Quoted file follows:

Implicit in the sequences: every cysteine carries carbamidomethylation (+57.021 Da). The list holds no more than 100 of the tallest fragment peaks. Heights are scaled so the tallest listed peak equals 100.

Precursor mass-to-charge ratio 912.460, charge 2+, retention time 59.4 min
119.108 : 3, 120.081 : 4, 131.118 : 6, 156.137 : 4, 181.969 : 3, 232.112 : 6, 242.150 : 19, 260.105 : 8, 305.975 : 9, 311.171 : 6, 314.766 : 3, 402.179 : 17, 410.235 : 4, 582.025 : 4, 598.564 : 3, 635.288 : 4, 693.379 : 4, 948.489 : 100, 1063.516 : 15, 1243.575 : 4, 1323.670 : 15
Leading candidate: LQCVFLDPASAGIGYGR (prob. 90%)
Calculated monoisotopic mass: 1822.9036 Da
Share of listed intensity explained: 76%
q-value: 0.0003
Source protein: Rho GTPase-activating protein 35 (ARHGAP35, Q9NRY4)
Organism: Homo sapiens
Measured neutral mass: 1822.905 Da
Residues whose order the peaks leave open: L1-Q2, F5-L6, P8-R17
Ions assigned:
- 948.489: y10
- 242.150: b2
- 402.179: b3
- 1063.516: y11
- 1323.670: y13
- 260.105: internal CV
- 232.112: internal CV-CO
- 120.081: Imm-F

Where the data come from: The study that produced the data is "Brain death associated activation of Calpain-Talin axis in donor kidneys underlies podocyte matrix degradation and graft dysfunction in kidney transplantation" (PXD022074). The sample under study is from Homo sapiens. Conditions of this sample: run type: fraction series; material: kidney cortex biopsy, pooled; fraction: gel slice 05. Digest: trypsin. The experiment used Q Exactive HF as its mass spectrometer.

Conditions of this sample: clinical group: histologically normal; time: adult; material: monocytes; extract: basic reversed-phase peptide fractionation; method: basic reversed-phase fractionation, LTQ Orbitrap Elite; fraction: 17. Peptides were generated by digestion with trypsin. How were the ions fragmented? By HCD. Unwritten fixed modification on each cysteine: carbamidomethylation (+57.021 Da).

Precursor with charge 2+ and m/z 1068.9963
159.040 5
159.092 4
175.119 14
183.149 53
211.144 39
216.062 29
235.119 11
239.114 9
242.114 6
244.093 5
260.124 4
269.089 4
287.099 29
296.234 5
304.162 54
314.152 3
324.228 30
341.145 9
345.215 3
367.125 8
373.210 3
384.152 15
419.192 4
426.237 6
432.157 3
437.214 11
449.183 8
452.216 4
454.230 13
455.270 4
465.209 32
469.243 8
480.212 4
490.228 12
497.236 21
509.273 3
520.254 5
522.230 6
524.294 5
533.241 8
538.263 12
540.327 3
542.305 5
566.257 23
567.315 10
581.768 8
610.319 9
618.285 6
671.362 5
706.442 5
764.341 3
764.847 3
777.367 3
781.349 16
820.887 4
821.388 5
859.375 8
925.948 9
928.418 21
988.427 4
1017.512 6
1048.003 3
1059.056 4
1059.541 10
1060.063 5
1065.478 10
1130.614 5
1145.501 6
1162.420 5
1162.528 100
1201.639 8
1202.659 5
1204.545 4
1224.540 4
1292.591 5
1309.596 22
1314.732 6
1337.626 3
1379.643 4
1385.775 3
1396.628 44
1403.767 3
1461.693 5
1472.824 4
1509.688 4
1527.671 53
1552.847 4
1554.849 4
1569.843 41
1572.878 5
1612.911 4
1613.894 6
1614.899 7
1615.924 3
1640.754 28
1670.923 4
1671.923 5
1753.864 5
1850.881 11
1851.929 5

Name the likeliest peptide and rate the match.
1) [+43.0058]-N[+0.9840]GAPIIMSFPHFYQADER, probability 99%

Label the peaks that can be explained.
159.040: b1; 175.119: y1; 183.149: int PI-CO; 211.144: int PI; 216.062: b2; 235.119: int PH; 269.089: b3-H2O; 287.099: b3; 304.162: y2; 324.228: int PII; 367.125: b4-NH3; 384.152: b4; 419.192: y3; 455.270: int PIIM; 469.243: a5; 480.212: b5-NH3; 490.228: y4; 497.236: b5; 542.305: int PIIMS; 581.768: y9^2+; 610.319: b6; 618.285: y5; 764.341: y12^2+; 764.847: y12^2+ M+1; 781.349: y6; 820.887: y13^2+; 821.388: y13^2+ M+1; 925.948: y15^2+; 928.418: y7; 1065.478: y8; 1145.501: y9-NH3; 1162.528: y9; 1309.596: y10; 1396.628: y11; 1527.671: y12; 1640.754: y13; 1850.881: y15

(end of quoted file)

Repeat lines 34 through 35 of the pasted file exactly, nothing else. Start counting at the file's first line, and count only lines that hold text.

260.124 4
269.089 4